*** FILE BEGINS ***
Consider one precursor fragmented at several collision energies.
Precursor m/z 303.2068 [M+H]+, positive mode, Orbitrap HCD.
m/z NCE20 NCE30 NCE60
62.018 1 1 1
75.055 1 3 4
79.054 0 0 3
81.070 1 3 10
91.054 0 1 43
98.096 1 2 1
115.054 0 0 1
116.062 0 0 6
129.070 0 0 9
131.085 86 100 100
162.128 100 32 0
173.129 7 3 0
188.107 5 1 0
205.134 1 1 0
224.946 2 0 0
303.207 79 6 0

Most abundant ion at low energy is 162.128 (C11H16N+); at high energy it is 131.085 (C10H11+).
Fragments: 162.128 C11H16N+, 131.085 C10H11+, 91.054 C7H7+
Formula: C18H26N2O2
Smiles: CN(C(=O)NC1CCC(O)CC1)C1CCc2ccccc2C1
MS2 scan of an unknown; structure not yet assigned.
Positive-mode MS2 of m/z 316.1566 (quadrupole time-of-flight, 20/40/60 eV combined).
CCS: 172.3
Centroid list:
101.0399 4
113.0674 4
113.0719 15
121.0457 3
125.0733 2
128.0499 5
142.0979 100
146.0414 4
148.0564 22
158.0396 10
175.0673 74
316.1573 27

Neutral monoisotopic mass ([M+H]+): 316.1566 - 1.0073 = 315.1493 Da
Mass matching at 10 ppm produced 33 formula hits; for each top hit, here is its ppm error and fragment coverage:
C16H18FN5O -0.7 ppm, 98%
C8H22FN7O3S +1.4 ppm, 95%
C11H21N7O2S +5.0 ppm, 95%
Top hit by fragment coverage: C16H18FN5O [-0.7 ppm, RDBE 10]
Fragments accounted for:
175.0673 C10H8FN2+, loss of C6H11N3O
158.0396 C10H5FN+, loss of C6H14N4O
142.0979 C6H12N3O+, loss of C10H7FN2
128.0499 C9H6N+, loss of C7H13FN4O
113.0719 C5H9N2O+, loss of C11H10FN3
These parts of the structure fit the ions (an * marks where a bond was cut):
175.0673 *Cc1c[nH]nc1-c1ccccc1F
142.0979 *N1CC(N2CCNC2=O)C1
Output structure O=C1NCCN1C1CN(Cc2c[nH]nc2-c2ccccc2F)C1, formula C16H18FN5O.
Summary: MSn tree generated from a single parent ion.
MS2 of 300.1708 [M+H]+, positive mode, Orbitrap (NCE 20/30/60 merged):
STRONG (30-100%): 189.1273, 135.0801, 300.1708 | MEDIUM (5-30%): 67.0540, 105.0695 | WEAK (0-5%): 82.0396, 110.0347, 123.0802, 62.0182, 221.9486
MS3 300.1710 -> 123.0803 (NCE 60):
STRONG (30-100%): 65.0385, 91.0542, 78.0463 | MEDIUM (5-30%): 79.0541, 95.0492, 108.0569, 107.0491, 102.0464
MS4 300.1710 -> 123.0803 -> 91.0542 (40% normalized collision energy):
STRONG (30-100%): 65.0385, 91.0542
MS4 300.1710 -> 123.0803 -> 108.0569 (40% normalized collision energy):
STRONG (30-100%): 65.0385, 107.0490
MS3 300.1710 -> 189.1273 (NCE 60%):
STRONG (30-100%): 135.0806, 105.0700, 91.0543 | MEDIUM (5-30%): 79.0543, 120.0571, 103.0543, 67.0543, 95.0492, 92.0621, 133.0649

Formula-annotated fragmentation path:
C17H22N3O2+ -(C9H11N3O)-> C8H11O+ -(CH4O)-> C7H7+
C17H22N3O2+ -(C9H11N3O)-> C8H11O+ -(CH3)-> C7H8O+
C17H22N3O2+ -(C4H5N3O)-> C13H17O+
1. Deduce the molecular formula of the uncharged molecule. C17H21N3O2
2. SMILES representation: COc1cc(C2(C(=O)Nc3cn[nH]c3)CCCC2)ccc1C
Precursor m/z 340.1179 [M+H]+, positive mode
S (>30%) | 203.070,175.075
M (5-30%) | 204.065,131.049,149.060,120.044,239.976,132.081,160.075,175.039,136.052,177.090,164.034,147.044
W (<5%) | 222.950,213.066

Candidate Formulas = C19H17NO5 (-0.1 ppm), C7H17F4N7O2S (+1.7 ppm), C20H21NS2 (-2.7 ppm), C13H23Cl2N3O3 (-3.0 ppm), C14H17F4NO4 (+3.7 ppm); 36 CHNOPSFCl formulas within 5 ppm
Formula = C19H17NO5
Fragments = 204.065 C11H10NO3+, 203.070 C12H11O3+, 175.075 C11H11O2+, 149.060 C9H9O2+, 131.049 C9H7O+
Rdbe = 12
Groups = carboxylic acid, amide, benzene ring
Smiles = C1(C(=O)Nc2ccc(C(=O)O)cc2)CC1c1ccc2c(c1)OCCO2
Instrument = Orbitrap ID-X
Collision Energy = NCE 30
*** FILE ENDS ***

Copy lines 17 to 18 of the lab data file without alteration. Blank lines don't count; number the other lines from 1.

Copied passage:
205.134 1 1 0
224.946 2 0 0